[Michael’s guitar is tuned down to Drop-C for all examples in this Masterclass: C G C F A D]
The Ancient Covenant (0:01 – 0:07)
Michael’s first example is the opening riff to ‘The Ancient Covenant’ from The Faceless album Planetary Duality. It is very characteristic of his dark riffing style with its rapid chromatic shifts and dissonant intervals. The example starts out with two descending minor triads, which are followed by a speed-picked chromatic pattern on the low C string. This same pattern is then shifted up the neck across the top four strings and topped off with a series of chromatically descending arpeggios. The first arpeggio outlines a major 7 shape starting on the 3rd degree. The following arpeggio follows the same shape a fret lower, though instead of tapping the root at the top, Michael instead chooses to tap a flatted 7th, thereby creating some serious dissonance!
An integral part of Michael’s signature sound and writing style is his approach to chord voicings. His process often consists of taking standard major and minor triads and coloring them with various extensions. A favorite of his consists of a minor triad with the major 7 added on top [min(maj7)]. “You get this spy chord kinda sound.” A great example of this chord comes from ‘Coldly Calculated Design.’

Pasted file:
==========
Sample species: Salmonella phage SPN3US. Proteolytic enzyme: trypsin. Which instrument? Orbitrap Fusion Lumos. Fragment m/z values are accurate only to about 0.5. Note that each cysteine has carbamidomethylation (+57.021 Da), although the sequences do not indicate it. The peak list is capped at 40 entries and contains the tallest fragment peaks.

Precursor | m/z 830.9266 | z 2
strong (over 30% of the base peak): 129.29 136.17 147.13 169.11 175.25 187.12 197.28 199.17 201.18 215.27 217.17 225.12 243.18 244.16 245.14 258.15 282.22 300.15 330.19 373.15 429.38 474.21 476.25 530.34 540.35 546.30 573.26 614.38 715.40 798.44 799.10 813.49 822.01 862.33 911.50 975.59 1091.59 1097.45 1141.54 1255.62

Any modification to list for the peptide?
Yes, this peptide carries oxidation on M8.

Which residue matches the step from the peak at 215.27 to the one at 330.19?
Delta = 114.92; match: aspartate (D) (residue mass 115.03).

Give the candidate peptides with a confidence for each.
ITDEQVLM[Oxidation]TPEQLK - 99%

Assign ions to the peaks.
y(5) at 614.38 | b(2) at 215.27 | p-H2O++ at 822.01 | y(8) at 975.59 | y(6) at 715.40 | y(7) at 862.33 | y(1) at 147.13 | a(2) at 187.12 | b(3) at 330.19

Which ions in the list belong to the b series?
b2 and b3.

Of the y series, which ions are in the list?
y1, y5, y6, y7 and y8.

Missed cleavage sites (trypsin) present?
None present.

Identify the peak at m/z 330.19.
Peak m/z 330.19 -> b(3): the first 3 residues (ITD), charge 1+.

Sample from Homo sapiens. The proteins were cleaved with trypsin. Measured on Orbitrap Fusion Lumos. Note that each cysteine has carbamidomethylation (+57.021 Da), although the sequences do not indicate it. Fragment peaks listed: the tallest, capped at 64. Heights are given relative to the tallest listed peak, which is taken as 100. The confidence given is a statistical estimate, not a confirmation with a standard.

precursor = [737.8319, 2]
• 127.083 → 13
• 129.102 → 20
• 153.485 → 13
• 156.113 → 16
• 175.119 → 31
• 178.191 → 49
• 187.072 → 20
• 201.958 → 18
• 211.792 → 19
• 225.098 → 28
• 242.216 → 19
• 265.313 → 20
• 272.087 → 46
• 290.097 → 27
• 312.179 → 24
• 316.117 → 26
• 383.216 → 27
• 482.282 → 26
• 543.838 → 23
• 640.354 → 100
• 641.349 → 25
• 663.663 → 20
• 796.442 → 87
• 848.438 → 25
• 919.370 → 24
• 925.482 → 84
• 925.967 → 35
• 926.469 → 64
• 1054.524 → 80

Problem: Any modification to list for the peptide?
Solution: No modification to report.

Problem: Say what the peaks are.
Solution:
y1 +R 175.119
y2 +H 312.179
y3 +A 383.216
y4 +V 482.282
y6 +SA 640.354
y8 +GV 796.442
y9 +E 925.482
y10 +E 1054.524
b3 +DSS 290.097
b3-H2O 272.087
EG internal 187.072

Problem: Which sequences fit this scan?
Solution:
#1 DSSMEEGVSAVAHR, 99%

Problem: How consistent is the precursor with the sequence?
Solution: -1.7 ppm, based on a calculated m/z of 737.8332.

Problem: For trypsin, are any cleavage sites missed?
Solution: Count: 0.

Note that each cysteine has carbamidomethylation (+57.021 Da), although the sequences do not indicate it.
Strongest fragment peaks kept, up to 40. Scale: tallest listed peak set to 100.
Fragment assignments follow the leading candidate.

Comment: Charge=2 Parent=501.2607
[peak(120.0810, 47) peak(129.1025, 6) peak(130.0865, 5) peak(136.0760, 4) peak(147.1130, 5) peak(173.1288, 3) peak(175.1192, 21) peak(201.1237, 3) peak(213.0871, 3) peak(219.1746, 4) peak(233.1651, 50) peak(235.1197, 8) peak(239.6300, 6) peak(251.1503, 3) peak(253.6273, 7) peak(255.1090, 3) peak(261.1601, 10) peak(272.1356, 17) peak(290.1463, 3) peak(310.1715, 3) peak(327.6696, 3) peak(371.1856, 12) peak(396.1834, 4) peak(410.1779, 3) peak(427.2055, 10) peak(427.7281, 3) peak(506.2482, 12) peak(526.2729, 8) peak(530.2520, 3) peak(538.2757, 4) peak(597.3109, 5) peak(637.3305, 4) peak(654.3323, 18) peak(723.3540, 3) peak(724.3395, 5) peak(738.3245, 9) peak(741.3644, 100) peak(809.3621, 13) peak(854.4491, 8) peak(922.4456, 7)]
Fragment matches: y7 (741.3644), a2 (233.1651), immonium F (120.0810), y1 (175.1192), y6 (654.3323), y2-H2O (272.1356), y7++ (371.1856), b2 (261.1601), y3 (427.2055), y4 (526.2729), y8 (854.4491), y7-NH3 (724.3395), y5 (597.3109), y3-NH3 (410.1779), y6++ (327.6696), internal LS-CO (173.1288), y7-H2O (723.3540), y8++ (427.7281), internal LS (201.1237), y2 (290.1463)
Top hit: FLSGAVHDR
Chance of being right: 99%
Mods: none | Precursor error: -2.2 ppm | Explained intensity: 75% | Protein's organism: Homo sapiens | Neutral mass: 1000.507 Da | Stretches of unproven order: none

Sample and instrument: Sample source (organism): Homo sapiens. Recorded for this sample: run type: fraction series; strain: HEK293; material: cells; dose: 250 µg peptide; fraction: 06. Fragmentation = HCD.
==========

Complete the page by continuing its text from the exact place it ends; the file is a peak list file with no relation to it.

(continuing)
Coldly Calculated Design (0:00 – 0:09)
“In drop tuning you can get these extensions that would be really hard to grab any other way. That’s actually one of the reasons why we play in drop tuning and we’ve stuck with it – you can grab all these big extensions with lots of color.” The outro/solo section in ‘Sons Of Belial’ serves as another great example of this approach by infusing these rich chord voicings amidst riffs and speed picking passages.
Sons of Belial (4:04 – 4:45)
Scale Patterns & Tapping
An approach often heard throughout Michael’s lead playing consists of taking common patterns, which would typically be alternate picked, and instead playing them with legato articulations and tapping. In this example, he plays a familiar 12-note pattern through an F Harmonic Minor scale starting on the fifth string. By hammering-on and pulling-off notes throughout the passage and tapping the fourth note of each pattern, he is able to execute the lick smoother and faster than if he employed a traditional alternate picking approach.
[Special thanks to Chris Robinson for his excellent camera work, Alon Mei-Tal for his spot-on transcriptions, and Chris Thomas for helping us out with camera gear on short notice!]